Alexion Pharmaceuticals (ALXN) is the latest corporate giant to announce it will relocate its headquarters out of Connecticut, a trend that could spell trouble for the state.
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Alexion, which will open its new headquarters in Boston next year, cited access to a larger talent pool and more potential corporate partners as part of the reason for its move. Additionally, as it transitions about 400 jobs to Massachusetts, the company expects to save about $270 million each year as part of a larger restructuring process, allowing for a significant amount of reinvestment into research and design.
Earlier this year, both General Electric (GE) and Aetna (AET) said they would be abandoning their Connecticut headquarters, too. Aetna maintained its flagship location in the state for more than 150 years, but will relocate to New York City late next year. Meanwhile, General Electric said it will move its headquarters from Fairfield, Connecticut, where it had been stationed since 1974, to Boston.
These relocations could spell trouble for Connecticut, which has been operating without a budget since the onset of the new fiscal year in July, as it seeks to remain economically competitive.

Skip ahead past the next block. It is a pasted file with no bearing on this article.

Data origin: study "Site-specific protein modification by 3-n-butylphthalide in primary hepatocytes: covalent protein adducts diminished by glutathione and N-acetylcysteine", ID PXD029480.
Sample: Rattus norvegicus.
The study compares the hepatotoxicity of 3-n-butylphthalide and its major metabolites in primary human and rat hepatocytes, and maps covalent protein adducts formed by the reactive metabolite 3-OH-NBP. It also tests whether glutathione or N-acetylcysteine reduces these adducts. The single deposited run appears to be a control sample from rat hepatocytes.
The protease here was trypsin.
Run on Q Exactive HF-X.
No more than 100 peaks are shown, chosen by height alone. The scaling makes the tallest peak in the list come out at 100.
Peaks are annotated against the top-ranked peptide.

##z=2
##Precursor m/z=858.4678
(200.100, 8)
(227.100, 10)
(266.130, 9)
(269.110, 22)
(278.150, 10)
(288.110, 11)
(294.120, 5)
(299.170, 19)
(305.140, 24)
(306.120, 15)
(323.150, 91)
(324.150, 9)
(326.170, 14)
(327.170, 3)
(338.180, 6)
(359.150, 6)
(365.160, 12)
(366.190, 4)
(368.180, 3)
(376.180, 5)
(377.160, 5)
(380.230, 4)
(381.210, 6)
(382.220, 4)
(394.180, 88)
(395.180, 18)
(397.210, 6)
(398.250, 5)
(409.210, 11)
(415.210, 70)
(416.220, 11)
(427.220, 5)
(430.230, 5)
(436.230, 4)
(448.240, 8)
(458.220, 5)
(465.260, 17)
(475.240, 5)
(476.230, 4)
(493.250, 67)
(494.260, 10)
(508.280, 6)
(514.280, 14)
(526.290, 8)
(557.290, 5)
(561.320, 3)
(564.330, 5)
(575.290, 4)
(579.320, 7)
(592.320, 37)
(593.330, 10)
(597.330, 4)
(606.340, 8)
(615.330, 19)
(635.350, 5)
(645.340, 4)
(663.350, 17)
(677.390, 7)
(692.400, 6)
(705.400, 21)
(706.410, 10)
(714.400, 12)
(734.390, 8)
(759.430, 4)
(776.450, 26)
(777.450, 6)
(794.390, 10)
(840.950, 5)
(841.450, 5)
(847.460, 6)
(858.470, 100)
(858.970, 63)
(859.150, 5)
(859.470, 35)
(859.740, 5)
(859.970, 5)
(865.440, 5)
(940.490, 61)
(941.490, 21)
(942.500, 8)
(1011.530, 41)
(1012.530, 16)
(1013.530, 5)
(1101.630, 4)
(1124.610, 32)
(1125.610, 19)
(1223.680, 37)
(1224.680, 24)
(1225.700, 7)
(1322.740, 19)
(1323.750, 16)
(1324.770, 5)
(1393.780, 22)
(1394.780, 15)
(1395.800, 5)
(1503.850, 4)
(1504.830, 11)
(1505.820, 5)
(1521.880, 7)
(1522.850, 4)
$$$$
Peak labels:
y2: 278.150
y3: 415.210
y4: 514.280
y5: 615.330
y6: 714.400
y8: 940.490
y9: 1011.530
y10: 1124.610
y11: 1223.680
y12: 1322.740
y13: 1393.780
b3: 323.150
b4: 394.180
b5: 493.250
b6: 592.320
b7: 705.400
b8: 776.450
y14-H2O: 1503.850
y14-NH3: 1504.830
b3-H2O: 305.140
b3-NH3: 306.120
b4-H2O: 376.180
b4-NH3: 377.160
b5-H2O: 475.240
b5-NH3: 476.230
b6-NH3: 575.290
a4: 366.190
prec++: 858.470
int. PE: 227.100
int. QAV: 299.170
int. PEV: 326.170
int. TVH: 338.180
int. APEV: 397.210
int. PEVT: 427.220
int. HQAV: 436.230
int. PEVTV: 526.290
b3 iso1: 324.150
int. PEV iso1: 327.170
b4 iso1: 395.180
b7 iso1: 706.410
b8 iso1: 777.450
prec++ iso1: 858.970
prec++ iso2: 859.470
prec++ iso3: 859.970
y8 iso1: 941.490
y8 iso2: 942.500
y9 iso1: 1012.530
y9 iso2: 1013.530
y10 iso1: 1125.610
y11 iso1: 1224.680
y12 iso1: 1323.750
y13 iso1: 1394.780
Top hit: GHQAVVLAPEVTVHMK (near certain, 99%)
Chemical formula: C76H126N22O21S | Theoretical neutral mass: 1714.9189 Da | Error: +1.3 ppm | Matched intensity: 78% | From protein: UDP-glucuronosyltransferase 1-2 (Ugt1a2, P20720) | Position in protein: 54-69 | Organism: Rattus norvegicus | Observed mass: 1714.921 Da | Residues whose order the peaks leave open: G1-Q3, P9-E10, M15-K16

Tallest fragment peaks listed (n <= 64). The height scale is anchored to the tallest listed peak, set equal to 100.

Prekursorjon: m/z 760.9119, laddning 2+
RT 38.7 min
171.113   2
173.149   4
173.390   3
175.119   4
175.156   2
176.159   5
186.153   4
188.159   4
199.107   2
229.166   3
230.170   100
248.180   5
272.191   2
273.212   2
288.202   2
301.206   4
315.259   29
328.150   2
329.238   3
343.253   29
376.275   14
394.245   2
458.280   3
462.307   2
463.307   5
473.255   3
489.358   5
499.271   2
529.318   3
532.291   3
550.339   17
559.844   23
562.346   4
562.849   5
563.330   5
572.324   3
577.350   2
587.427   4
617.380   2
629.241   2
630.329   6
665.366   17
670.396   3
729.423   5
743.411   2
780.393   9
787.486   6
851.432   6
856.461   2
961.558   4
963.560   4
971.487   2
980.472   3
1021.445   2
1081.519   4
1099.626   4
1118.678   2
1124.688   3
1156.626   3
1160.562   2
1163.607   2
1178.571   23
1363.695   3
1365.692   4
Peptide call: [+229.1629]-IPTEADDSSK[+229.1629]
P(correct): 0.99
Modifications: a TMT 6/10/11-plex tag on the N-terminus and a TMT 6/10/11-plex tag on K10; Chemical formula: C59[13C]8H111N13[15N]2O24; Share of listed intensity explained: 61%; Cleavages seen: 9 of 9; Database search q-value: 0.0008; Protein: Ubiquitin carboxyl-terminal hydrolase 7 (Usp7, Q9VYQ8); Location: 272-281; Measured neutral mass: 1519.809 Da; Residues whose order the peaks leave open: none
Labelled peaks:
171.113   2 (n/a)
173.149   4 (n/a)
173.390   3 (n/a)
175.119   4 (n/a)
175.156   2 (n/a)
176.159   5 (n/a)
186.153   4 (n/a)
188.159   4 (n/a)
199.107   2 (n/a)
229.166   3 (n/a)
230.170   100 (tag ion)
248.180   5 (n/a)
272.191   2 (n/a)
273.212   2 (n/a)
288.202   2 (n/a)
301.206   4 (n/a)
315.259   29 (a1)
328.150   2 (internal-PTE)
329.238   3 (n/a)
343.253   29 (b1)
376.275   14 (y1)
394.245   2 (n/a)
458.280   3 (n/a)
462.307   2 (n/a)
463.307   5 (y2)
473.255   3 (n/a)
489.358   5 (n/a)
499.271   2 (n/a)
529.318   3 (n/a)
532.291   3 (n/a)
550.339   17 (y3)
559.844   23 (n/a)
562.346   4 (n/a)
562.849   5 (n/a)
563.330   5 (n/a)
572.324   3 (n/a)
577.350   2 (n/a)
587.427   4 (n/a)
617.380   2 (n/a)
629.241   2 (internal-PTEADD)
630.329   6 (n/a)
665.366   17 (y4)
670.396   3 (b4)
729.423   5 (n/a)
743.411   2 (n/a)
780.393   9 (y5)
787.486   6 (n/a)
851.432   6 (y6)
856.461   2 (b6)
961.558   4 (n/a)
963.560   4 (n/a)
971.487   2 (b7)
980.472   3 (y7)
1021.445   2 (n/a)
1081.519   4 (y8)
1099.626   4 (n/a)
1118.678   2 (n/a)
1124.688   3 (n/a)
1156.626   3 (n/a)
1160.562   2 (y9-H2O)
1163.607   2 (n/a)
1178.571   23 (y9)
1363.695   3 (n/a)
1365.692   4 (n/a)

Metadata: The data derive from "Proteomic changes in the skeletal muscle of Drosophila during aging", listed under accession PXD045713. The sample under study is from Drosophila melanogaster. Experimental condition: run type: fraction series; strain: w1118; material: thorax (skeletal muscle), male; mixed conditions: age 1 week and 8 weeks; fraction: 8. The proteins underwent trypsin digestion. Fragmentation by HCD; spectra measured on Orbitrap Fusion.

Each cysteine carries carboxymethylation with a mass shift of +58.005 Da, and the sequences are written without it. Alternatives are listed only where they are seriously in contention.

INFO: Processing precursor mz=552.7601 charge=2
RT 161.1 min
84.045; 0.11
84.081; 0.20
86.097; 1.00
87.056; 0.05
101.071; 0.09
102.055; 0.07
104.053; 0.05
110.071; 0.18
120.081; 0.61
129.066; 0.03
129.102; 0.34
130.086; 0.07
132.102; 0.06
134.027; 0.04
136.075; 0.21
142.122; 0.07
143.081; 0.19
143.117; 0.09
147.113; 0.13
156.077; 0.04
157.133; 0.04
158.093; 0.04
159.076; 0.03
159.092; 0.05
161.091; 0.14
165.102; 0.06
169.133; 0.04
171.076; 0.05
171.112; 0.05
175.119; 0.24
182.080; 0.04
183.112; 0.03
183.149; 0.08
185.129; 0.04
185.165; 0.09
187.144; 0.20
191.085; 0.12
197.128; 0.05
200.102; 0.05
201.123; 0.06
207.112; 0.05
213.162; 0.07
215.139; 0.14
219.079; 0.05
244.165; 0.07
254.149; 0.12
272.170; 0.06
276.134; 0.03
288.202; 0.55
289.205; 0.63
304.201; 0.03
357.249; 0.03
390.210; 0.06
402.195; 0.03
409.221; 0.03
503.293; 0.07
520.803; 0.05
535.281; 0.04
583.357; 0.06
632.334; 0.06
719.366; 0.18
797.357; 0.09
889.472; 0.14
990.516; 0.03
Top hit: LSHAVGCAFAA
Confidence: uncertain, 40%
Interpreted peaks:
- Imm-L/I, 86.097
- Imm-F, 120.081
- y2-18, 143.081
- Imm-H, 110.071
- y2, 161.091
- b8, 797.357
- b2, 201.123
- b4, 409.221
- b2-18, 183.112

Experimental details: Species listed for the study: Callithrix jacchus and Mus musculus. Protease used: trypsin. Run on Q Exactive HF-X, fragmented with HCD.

Tax increases in Connecticut have burdened big businesses operating within the state for years. In 2015 GE, Aetna and Travelers (TRV) wrote a letter to Gov. Dannel Malloy (D-Conn.) saying they were considering “whether it makes any sense” to remain in the state in light of a tax hike approved that year. Aetna said it paid $65 million annually in state taxes to Connecticut as of 2015 and expected that total to increase by 27% as a result of the business tax increase.
Without tax income from GE and Aetna, Connecticut's financial situation could worsen. The three major rating firms have downgraded the state’s rating in response to an ongoing budget crisis. In a recent downgrade, which landed Connecticut with the third-lowest rating out of every state, Moody's said a dwindling population is contributing to both a weak labor-force growth and a crippled housing market.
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Despite having a per capita personal income that is more than 143% of the national average, according to Moody’s, the state’s economy continues to lag behind others. Revenue shortfalls in the state register around $450 million for the current fiscal year alone, while estimated deficit totals are projected to clock in near $5 billion for the 2018 and 2019 fiscal years combined, according to The Connecticut Business & Industry Association. Debt outstanding levels and unfunded pension liabilities relative to revenues are among the highest of any state in the country, Moody’s Investors Service said in May.
Additionally, Connecticut has yet to recover many of the jobs it lost during the financial crisis, according to Moody’s, and, as previously reported by FOX Business, income-tax collections are projected to fall in fiscal year 2017 for the first time since the recession.
Malloy assumed control of the state’s finances through executive order in July, and his administration reported late last month that the state was already running on a deficit – just weeks into the new fiscal year. Budget talks still appear to be at an impasse.